John Heaton (jheaton) wrote,
John Heaton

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Ten random things: Reader Request Month, day 42

Ten DC Comics characters who, through retcons or reboots, now "never existed:"
  1. The Lieutenant Marvels
  2. The Composite Superman
  3. Jax-Ur
  4. The Yellow Peri
  5. Quislet
  6. Doctor Mayavale
  7. Tommy Superman, Superman's adopted son
  8. Kamandi
  9. Mr. Xavier
  10. The Outsider

This list was suggested by my friend Greg. He probably thought it'd be easy for a comics geek of long standing such as myself, but what he didn't realize was that there is no comic book character too lame or misconceived that he or she won't eventually be resurrected by a comic book writer. My God, if they'll bring back J. Wilbur Wolfingham, they'll bring back anyone. And when you factor Hypertime into the equation, you have to figure that all these characters are still around in some parallel time stream. Thank you, Mark Waid. That said, the characters above seem unlikely to be resurrected any time soon. Keen-eyed readers will notice that I've recycled a character from an earlier list, but I couldn't pass up the opportunity to mention him again.

Here's some quick background on the characters mentioned above:

  1. The Lieutenant Marvels: Oh Lord, I'm already regretting this. See, Billy Batson became Captain Marvel by saying the magic word SHAZAM! And there were these three other guys named Billy Batson, and they also gained super-powers by saying SHAZAM! That's so plausible!
  2. The Composite Superman was a former employee of the Superman Museum in Metropolis who received all the powers of the Legion of Super-Heroes and, once realizing he was among the most powerful being on Earth, did what I think any of us would do: used his shape-shifting powers to make the right side of his body look like Superman and the left side like Batman. You can read the first two appearances of the Composite Superman at Confessions of a Superman Fan. There's a lot of other good stuff at that site too.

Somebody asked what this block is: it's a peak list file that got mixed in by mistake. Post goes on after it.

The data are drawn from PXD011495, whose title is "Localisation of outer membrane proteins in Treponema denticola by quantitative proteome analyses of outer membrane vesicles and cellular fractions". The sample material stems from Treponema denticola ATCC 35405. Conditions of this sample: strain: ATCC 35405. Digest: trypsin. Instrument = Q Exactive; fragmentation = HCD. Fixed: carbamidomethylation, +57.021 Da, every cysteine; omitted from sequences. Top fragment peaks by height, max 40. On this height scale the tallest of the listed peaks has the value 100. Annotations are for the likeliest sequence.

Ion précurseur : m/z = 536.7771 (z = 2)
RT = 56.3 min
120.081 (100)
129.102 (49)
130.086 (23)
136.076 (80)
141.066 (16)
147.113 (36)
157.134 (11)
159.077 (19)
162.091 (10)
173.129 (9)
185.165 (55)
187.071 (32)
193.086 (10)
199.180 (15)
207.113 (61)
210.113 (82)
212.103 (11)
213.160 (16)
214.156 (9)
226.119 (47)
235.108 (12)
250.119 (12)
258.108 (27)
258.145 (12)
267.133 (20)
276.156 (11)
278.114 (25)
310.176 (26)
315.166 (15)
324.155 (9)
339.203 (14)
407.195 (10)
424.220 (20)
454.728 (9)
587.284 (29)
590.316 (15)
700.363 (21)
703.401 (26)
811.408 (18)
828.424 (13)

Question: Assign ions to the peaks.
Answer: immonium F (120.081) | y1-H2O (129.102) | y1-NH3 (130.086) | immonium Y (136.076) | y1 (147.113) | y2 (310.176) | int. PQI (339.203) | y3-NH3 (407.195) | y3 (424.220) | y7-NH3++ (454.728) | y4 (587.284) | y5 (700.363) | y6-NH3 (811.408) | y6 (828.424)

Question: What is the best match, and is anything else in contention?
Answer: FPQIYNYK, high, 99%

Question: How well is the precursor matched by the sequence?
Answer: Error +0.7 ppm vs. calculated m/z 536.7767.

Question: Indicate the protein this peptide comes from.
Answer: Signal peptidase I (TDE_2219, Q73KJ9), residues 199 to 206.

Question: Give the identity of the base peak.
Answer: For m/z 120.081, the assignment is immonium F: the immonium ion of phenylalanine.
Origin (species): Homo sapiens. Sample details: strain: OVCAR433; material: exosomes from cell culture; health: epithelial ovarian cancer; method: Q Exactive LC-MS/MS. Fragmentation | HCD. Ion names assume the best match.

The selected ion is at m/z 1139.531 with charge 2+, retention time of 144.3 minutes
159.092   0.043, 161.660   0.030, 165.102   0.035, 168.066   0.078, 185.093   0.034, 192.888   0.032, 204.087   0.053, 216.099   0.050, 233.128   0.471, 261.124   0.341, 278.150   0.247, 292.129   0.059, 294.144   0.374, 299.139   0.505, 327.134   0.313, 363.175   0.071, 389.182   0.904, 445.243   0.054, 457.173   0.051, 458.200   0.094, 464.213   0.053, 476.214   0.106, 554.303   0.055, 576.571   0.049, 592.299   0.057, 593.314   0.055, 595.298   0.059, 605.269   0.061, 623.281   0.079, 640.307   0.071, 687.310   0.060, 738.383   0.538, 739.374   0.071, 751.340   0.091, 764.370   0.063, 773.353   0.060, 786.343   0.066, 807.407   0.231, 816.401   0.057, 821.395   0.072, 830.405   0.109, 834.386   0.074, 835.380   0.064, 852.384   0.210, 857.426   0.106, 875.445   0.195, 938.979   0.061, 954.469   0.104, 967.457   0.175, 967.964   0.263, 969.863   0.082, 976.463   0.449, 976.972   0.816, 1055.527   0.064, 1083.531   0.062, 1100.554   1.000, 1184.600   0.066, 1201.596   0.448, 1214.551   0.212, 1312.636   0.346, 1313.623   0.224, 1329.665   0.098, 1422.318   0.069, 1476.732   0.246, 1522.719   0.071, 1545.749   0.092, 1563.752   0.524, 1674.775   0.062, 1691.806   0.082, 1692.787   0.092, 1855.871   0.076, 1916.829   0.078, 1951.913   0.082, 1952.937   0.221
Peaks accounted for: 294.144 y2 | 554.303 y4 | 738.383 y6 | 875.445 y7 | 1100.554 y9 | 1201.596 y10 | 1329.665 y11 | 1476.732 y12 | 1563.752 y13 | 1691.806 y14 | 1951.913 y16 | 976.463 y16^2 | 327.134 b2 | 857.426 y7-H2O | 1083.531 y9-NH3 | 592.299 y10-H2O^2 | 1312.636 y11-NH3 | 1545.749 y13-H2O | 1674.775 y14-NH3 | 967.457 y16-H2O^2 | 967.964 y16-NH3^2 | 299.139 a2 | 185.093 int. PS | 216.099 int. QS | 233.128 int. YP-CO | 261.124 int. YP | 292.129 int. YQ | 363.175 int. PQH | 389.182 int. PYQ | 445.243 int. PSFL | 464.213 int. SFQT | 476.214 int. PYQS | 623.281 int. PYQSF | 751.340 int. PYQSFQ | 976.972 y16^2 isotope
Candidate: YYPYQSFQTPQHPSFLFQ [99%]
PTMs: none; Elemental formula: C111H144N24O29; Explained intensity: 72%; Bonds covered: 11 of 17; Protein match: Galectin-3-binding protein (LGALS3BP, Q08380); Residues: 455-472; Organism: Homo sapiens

3. Jax-Ur was a Kryptonian criminal who was confined to the Phantom Zone. I think he blew up an inhabited moon of Krypton or something. Insert WMD joke here.
  4. The Yellow Peri was a girl from Smallville who discovered a book of spells that gave her super-powers and allowed her to be a super-nuisance to Superboy. All I really have to say about the Yellow Peri is that she has one of the dumbest character names in comics history, and yes, I'm including Paste-Pot Pete.
  5. Quislet was a member of the Legion of Super-Heroes. He was an energy being who could take possession of inanimate objects and animate them. He traveled around in this little spaceship dealie. I thought he was a pretty good character, actually.
  6. Doctor Mayavale. If there's one thing that almost every Legion of Super-Heroes fan agrees on, it's that Dr. Mayavale was the worst character in the history of the LSH franchise. Jason Fliegel said of him, "If I EVER see Dr. Mayavale again, I will weep uncontrollably." I couldn't possibly do justice to him, so I'll just refer you to Troy McNemar's review of LSH no. 268, the issue in which Dr. Mayavale first appeared.
  7. Tommy Superman was the name used by a boy adopted by Superman in the 1940s. Eventually, Superman realized that adopting a son was a horseshit idea, had the adoption annulled or something, and arranged to have Tommy adopted by the linotype operator at the Daily Planet. And that's why they called it the Golden Age, folks.
  8. Kamandi was the last boy on Earth, but the alternate future in which he lived was wiped out in the Crisis, so the kid who would have become Kamandi instead became Tommy Tomorrow. Better that than growing up to be Space Cabbie, I guess.
  9. Mr. Xavier was an alien who planned to use some space jewels to harness the energy stored in Superman's body to destroy the Earth. I think the plan was to trick Superman into giving up his Clark Kent identity and then expending massive amounts of energy fighting his deadliest foes and... hell, I can't remember, it was almost thirty years ago. It was a good story though.
  10. The Outsider is, in the words of The Comic Treadmill, "one of the biggest misfires of a character concept in the whole Bat-canon, no small claim." In 1964, Batman's butler Alfred died. Except he didn't really die; he really got amnesia and became the mysterious super-villain known as the Outsider. Because, you know, that's just the sort of thing that happens to you when you're a comic book character.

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